Walton and Terpstra taught an interdisciplinary course, "Materials Science and Socioeconomics of Portrait Mummies from Ancient Fayum," in which students researched the mummy's discovery and how it made its way to Evanston. They also analyzed the mummy's materials, examined the portrait for clues about how and why it was made and studied the techniques used to compose the portrait.
The portraits are lifelike depictions of a person's face, but researchers have questions about what exactly they were meant to represent. In the case of the mummy girl, the accompanying portrait appears to be of an older girl or young woman. Walton and Terpstra offer possible theories: that it was a depiction of her mother or aunt, that it was a painting selected at random, or that it was meant to represent what the family envisioned the young girl looking like if she would have grown older.
Researchers do not know how the girl died, but since there were no signs of trauma on the remains, it appears she likely perished from disease. Terpstra said the three most likely culprits would have been malaria, tuberculosis and smallpox, which had just appeared during the second century. He ruled out leprosy, which would have shown up on the skeleton, he said. Life expectancy at the time was about 25 years, Terpstra said, and only about half of all children made it to age 10.
Researchers believe the girl was wrapped naked in the linen and was probably not wearing a dress when she was prepared for mummification.
The mummy will be included in an upcoming art exhibit "Paint the Eyes Softer: Mummy Portraits From Roman Egypt" at the university's Block Museum of Art. The exhibit, which is free to the public, begins Jan. 13 and runs through April 22. Student research will be included in the exhibition.
The exhibition will present Roman-Egyptian mummy portraits and related artifacts from the site of ancient Tebtunis in Egypt, near Hawara. Most of the objects in the exhibition are on loan from the Phoebe A. Hearst Museum of Anthropology at the University of California, Berkeley, which holds one of the largest collections of mummy portraits from a single site in the world. The Hibbard mummy will complement the other portraits and objects and help provide context for the exhibition.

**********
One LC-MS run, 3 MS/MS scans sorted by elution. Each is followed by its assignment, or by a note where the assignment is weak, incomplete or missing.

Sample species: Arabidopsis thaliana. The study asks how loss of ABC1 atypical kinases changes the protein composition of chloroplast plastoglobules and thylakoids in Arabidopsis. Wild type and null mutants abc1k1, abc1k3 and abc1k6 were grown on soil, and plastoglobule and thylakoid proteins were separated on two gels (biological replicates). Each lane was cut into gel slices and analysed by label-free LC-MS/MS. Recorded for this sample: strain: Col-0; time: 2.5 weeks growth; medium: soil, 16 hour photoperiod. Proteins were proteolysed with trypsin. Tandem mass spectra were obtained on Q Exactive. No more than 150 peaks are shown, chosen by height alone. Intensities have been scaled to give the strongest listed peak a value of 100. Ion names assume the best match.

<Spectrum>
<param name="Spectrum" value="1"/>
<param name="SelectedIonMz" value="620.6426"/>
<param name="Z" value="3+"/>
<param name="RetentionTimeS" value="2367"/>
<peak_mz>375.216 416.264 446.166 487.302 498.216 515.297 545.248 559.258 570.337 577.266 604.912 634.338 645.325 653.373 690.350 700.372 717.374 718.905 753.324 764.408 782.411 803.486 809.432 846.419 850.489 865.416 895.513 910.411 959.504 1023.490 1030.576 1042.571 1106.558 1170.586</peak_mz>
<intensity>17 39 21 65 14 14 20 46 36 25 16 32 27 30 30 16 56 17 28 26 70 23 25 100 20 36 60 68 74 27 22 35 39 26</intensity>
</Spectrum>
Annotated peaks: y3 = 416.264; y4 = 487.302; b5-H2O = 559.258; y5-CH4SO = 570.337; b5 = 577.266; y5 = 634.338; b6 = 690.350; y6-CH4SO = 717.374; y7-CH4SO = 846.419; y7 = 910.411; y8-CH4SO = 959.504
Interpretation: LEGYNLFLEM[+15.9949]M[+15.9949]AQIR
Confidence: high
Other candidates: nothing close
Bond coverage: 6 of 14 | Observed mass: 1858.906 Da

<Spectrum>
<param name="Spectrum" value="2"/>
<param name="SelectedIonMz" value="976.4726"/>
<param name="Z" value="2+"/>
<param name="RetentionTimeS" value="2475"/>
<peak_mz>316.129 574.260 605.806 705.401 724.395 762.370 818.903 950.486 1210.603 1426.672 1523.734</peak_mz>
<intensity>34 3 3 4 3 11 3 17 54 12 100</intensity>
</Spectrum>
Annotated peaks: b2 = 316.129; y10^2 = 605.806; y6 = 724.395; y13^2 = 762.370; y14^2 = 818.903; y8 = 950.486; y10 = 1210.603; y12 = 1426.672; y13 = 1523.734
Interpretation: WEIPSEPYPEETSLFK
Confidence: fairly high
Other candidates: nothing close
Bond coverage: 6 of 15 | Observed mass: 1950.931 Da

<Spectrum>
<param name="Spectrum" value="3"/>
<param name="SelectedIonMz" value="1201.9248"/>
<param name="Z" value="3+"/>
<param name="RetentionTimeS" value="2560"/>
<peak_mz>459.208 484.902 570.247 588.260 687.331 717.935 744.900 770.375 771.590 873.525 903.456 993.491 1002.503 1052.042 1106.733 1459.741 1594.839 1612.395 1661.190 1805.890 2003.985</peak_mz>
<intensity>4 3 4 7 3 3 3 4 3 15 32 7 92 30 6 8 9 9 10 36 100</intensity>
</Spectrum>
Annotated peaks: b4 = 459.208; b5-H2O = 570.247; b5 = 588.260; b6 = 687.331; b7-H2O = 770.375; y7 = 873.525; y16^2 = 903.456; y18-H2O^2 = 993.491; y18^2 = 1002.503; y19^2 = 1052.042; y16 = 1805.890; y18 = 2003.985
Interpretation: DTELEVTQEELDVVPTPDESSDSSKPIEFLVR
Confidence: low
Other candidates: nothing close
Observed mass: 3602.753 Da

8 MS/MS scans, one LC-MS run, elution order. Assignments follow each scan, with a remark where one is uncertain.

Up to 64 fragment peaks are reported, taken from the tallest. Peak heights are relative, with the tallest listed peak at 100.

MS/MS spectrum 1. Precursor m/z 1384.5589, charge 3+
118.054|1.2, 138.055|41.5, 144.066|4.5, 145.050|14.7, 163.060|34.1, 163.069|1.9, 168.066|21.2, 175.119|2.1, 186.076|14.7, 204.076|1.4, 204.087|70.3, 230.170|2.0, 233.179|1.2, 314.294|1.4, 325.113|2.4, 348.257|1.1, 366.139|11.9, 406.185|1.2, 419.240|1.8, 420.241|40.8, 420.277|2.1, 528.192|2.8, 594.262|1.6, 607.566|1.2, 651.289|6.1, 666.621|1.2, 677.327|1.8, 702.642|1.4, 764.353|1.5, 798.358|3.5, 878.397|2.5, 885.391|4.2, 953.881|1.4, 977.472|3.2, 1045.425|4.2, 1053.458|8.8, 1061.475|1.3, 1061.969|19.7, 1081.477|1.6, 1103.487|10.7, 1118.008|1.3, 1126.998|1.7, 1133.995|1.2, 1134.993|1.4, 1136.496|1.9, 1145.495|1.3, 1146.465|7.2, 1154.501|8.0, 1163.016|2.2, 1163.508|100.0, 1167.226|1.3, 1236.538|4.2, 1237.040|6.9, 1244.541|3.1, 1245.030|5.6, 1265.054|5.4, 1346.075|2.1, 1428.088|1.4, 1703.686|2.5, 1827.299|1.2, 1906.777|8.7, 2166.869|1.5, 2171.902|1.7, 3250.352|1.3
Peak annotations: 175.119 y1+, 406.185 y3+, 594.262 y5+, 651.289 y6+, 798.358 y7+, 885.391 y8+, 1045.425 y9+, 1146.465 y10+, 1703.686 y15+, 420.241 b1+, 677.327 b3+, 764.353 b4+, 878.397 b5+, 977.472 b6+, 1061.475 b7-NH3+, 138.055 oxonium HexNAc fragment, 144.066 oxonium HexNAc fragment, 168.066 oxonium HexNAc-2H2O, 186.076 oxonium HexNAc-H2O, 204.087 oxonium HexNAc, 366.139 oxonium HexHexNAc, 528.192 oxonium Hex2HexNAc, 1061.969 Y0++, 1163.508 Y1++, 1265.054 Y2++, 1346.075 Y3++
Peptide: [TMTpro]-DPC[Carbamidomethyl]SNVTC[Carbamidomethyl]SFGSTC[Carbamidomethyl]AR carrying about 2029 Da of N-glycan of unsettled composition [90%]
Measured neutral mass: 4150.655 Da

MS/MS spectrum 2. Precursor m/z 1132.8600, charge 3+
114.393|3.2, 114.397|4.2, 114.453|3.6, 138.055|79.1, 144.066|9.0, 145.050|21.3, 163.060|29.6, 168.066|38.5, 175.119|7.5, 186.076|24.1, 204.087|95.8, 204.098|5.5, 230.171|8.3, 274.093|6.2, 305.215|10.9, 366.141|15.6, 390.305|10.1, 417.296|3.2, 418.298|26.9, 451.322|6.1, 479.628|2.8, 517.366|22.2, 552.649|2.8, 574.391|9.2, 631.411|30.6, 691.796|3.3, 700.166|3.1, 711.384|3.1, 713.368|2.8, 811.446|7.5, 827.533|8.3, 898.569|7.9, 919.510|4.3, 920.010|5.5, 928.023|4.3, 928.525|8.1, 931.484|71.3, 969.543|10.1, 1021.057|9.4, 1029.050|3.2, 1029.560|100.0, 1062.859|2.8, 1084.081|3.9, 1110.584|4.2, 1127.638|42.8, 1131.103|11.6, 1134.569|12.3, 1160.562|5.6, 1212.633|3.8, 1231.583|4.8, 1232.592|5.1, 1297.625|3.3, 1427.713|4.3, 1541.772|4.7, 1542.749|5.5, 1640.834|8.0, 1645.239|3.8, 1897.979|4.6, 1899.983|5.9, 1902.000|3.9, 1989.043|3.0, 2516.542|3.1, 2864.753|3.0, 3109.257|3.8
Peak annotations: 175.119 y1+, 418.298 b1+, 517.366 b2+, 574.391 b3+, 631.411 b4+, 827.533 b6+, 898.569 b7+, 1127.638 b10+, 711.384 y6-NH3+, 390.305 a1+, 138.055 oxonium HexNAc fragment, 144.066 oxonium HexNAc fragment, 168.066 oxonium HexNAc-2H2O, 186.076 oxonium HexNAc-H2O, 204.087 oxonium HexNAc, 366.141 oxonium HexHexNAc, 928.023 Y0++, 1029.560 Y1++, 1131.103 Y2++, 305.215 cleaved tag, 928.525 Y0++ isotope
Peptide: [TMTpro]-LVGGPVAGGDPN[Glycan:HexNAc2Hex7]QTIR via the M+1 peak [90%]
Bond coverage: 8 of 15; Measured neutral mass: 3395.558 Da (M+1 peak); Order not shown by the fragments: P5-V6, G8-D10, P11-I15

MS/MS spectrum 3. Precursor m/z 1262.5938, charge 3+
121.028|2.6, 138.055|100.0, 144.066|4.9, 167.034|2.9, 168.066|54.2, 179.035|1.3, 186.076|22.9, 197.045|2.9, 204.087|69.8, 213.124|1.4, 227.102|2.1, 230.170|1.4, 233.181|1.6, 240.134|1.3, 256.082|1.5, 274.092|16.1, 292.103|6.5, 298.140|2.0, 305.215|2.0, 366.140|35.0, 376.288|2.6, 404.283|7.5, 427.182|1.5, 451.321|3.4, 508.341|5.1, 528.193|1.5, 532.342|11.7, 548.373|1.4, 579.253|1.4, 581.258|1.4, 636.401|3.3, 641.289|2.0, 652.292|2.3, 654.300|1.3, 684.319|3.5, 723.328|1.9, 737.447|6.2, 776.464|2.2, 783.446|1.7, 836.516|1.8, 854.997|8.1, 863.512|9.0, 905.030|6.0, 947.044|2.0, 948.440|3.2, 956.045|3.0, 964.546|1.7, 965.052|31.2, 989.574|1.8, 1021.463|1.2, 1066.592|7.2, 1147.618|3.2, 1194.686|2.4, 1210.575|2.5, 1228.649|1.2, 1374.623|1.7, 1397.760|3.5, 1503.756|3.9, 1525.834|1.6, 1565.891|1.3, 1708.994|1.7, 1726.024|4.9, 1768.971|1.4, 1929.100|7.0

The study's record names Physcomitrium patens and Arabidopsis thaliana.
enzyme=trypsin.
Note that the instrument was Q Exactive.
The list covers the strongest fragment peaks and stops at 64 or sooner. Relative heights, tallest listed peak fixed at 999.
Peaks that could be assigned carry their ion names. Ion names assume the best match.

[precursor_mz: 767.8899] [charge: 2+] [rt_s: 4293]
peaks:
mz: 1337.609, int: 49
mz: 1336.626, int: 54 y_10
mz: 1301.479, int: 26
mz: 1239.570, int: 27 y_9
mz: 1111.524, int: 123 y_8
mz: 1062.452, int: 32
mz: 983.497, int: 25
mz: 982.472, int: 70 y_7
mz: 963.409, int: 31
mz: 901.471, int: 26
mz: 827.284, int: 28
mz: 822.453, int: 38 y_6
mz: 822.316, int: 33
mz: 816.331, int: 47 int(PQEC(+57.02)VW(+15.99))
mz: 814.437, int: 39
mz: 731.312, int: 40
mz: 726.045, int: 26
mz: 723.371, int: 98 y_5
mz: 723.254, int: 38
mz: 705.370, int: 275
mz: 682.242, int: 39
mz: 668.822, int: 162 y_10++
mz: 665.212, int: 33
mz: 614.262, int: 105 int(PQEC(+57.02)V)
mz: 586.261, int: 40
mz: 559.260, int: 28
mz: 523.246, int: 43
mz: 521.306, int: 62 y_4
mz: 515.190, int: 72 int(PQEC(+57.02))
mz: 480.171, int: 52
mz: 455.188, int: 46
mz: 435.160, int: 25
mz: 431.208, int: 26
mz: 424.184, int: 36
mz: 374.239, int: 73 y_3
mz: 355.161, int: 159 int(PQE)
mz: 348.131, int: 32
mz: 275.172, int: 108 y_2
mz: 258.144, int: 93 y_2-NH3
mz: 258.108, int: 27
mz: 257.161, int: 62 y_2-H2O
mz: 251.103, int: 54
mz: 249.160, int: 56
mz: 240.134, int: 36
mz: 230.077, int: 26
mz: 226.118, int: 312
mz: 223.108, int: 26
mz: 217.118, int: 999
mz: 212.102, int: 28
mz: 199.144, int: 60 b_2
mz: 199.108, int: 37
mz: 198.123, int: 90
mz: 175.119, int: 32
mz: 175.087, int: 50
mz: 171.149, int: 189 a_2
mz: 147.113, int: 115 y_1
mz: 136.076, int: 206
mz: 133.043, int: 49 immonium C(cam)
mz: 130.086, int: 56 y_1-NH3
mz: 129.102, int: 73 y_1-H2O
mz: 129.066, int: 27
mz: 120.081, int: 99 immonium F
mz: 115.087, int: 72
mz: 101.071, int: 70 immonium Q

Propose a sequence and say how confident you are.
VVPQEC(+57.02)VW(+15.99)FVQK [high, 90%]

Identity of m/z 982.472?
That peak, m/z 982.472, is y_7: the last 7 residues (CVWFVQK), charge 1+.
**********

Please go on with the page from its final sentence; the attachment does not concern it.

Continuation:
The mummy portraits "look like us," said Lisa Corrin, director of the Block Museum of Art.
"When we see them, they look like people that we know," Corrin said. The portraits also "remind us of our own mortality."
"They have such potency," she said.
Studying the art aspect of the mummy, Corrin said, can help determine how pigments found in one part of the world ended up on a portrait in another part of the world.
"This is material proof of how far-flung the empire was," Corrin said.
The interdisciplinary research of the mummy, she said, also helps tie together the worlds of art, science and history.
"They're learning that discovering about history is not just about reading a book or researching documents, and that science has a place in the world," Corrin said. "We can learn a tremendous amount about the past, and learning what these portraits were made of can tell us a tremendous amount about the people that made them and what their world was like."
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